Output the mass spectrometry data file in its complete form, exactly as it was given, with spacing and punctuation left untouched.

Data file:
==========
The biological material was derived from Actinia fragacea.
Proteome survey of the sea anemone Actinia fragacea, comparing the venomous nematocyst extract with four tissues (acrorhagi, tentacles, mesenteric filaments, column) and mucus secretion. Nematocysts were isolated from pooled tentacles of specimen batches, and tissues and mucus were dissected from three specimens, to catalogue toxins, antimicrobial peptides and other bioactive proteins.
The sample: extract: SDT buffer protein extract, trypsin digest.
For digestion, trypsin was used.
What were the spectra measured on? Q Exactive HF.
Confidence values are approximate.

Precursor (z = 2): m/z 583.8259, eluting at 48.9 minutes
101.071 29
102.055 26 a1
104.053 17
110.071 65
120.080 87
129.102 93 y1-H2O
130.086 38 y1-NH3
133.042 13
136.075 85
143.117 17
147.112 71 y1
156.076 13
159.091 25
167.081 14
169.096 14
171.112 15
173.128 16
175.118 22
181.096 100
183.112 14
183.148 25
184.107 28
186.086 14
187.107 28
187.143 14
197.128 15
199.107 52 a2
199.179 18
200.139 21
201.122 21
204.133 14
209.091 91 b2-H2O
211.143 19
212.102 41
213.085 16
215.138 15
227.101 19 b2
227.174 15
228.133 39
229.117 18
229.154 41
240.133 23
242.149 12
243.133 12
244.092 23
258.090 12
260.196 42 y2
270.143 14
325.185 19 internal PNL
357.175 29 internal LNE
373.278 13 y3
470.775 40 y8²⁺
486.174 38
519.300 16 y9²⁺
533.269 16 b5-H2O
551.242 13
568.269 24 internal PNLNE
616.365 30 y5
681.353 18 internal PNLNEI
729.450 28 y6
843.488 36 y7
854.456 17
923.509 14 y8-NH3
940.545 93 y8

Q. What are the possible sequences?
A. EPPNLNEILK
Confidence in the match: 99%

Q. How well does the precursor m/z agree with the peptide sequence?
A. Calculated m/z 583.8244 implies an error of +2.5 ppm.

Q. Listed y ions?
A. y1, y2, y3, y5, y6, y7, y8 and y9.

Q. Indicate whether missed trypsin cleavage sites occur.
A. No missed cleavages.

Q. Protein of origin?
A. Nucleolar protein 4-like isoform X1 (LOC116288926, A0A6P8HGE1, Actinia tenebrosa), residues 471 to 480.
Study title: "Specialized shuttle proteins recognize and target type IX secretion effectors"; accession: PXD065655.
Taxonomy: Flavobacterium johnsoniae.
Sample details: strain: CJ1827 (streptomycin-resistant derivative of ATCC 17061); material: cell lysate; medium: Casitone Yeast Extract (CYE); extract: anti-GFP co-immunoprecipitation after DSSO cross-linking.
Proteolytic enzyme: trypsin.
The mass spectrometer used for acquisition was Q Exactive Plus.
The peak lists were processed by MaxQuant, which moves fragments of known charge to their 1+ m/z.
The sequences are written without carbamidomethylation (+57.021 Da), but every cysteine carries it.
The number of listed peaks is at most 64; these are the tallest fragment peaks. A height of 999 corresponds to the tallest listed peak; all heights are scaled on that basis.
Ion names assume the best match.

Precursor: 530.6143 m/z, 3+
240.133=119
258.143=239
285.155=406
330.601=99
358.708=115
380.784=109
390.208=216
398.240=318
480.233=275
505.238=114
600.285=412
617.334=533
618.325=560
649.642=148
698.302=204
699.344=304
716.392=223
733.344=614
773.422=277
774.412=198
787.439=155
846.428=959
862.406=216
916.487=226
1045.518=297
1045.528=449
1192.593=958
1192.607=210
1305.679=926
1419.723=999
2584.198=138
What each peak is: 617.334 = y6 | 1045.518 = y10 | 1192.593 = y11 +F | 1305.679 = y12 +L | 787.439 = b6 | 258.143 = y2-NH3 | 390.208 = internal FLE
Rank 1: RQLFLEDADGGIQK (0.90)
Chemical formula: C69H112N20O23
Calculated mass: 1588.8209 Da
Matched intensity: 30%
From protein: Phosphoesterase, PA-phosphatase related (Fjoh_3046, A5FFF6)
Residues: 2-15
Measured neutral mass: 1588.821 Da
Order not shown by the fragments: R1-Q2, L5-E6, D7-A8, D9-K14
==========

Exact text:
The biological material was derived from Actinia fragacea.
Proteome survey of the sea anemone Actinia fragacea, comparing the venomous nematocyst extract with four tissues (acrorhagi, tentacles, mesenteric filaments, column) and mucus secretion. Nematocysts were isolated from pooled tentacles of specimen batches, and tissues and mucus were dissected from three specimens, to catalogue toxins, antimicrobial peptides and other bioactive proteins.
The sample: extract: SDT buffer protein extract, trypsin digest.
For digestion, trypsin was used.
What were the spectra measured on? Q Exactive HF.
Confidence values are approximate.

Precursor (z = 2): m/z 583.8259, eluting at 48.9 minutes
101.071 29
102.055 26 a1
104.053 17
110.071 65
120.080 87
129.102 93 y1-H2O
130.086 38 y1-NH3
133.042 13
136.075 85
143.117 17
147.112 71 y1
156.076 13
159.091 25
167.081 14
169.096 14
171.112 15
173.128 16
175.118 22
181.096 100
183.112 14
183.148 25
184.107 28
186.086 14
187.107 28
187.143 14
197.128 15
199.107 52 a2
199.179 18
200.139 21
201.122 21
204.133 14
209.091 91 b2-H2O
211.143 19
212.102 41
213.085 16
215.138 15
227.101 19 b2
227.174 15
228.133 39
229.117 18
229.154 41
240.133 23
242.149 12
243.133 12
244.092 23
258.090 12
260.196 42 y2
270.143 14
325.185 19 internal PNL
357.175 29 internal LNE
373.278 13 y3
470.775 40 y8²⁺
486.174 38
519.300 16 y9²⁺
533.269 16 b5-H2O
551.242 13
568.269 24 internal PNLNE
616.365 30 y5
681.353 18 internal PNLNEI
729.450 28 y6
843.488 36 y7
854.456 17
923.509 14 y8-NH3
940.545 93 y8

Q. What are the possible sequences?
A. EPPNLNEILK
Confidence in the match: 99%

Q. How well does the precursor m/z agree with the peptide sequence?
A. Calculated m/z 583.8244 implies an error of +2.5 ppm.

Q. Listed y ions?
A. y1, y2, y3, y5, y6, y7, y8 and y9.

Q. Indicate whether missed trypsin cleavage sites occur.
A. No missed cleavages.

Q. Protein of origin?
A. Nucleolar protein 4-like isoform X1 (LOC116288926, A0A6P8HGE1, Actinia tenebrosa), residues 471 to 480.
Study title: "Specialized shuttle proteins recognize and target type IX secretion effectors"; accession: PXD065655.
Taxonomy: Flavobacterium johnsoniae.
Sample details: strain: CJ1827 (streptomycin-resistant derivative of ATCC 17061); material: cell lysate; medium: Casitone Yeast Extract (CYE); extract: anti-GFP co-immunoprecipitation after DSSO cross-linking.
Proteolytic enzyme: trypsin.
The mass spectrometer used for acquisition was Q Exactive Plus.
The peak lists were processed by MaxQuant, which moves fragments of known charge to their 1+ m/z.
The sequences are written without carbamidomethylation (+57.021 Da), but every cysteine carries it.
The number of listed peaks is at most 64; these are the tallest fragment peaks. A height of 999 corresponds to the tallest listed peak; all heights are scaled on that basis.
Ion names assume the best match.

Precursor: 530.6143 m/z, 3+
240.133=119
258.143=239
285.155=406
330.601=99
358.708=115
380.784=109
390.208=216
398.240=318
480.233=275
505.238=114
600.285=412
617.334=533
618.325=560
649.642=148
698.302=204
699.344=304
716.392=223
733.344=614
773.422=277
774.412=198
787.439=155
846.428=959
862.406=216
916.487=226
1045.518=297
1045.528=449
1192.593=958
1192.607=210
1305.679=926
1419.723=999
2584.198=138
What each peak is: 617.334 = y6 | 1045.518 = y10 | 1192.593 = y11 +F | 1305.679 = y12 +L | 787.439 = b6 | 258.143 = y2-NH3 | 390.208 = internal FLE
Rank 1: RQLFLEDADGGIQK (0.90)
Chemical formula: C69H112N20O23
Calculated mass: 1588.8209 Da
Matched intensity: 30%
From protein: Phosphoesterase, PA-phosphatase related (Fjoh_3046, A5FFF6)
Residues: 2-15
Measured neutral mass: 1588.821 Da
Order not shown by the fragments: R1-Q2, L5-E6, D7-A8, D9-K14